Democratic presidential candidate Beto O’Rourke acknowledged Sunday that he, along with his wife Amy, are the descendants of slaveholders.
O’Rourke shared the news on Twitter in the context of how he had been discussing the legacy of slavery in town hall meetings. He wrote that the discussion “now has a much more personal connection. I was recently given documents showing that both Amy and I are descended from people who owned slaves.”
Something that we’ve been talking about in town hall meetings — the legacy of slavery in the United States — now has a much more personal connection. I was recently given documents showing that both Amy and I are descended from people who owned slaves. https://t.co/rGKKLqcoKf
— Beto O’Rourke (@BetoORourke) July 15, 2019
O’Rourke revealed on Medium that his paternal great-great-great grandfather was the owner of two slaves, Rose and Eliza. The former Texas congressman also wrote that he believes his maternal great-great-great grandfather was also a slaveholder in the 1860s, prior and during the Civil War. (RELATED: Beto O’Rourke: Law Enforcement Is ‘The New Jim Crow’)
He stated that his wife Amy also has an slaveholding ancestor and another who fought for the Confederacy.
O’Rourke, who is white and comes from a wealthy family, has been called “a parody of rich white privilege” because he seems to embody the type of politician that progressives routinely deride and condemn today. He has also been speaking in support of the reparations policy being advanced by some Democrats that would seek to compensate — in varying ways and to varying degrees — the descendants of slavery.
“Yes,” O’Rourke said when asked at a recent campaign stop, if he was in favor of the policy. “We must repair this country from its very founding: kidnapping people from West Africa, bringing them in bondage to literally build the wealth of the United States.”
O’Rourke wrote on Medium that the effects of slavery resonate across centuries.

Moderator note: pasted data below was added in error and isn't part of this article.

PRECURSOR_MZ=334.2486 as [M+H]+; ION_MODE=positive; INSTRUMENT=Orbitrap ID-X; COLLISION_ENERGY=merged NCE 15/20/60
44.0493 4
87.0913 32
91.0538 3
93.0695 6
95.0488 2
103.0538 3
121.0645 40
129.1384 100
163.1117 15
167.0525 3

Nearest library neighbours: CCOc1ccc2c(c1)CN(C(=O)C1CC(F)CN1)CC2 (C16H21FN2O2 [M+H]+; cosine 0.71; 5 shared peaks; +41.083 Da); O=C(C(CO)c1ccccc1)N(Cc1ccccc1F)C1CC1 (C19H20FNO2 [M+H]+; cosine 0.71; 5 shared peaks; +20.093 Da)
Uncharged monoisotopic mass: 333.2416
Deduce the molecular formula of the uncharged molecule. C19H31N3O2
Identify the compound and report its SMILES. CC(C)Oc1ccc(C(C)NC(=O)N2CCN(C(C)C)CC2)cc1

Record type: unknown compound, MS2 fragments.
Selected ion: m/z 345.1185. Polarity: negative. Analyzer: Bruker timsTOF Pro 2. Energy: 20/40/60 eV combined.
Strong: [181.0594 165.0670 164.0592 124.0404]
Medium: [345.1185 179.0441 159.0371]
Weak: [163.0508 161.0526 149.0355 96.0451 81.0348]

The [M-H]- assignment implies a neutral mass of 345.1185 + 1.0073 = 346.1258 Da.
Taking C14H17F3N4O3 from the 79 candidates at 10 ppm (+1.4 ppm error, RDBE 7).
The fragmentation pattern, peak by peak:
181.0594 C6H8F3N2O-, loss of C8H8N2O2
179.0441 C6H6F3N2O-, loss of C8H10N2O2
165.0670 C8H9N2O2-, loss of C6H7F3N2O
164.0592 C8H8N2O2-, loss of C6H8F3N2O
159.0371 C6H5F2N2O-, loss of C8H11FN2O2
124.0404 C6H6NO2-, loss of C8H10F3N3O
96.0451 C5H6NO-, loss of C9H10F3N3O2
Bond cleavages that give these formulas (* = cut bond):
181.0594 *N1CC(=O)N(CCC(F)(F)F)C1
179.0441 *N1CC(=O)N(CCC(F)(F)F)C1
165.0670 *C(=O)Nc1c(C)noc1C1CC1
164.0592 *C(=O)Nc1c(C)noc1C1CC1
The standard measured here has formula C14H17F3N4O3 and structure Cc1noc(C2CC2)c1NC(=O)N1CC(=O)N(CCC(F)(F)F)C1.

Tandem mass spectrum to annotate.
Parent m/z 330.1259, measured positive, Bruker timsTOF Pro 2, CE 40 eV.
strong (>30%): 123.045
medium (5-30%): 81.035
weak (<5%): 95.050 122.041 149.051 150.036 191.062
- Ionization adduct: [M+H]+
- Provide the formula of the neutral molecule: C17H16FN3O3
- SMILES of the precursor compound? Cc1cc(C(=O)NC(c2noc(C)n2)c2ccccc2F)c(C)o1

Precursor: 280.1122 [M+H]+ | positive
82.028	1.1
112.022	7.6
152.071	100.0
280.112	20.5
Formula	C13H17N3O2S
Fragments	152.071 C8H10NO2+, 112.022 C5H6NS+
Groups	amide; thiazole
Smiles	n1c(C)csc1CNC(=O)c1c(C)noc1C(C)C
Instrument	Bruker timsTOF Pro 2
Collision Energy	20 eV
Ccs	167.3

“Rose and Eliza were denied their freedom and the benefits that their labor produced; they and their children were then denied their civil rights after the end of Reconstruction; and their descendants endured open terrorism, economic exclusion and racism in the form of Jim Crow, lynchings, convict leasing, voter suppression, red lining, predatory lending, and mass incarceration,” he wrote. “Everything their descendants have accomplished in their lives is despite having all of these odds stacked against them.”
While he admits his ancestors were the beneficiaries of “a system … built to favor themselves at the expense of others,” O’Rourke maintains “that only increases the urgency I feel to help change this country so that it works for those who have been locked-out of — or locked-up in — this system.”
O’Rourke repeated his belief that reparations will address alleged racial injustice in America while noting that this policy has to be but one of many aimed at increasing the economic and social integration of blacks. “I will continue to support reparations, beginning with an important national conversation on slavery and racial injustice.”
The Guardian noted that “the number of descendants of slave owners runs in the tens of millions, encompassing people living throughout America.”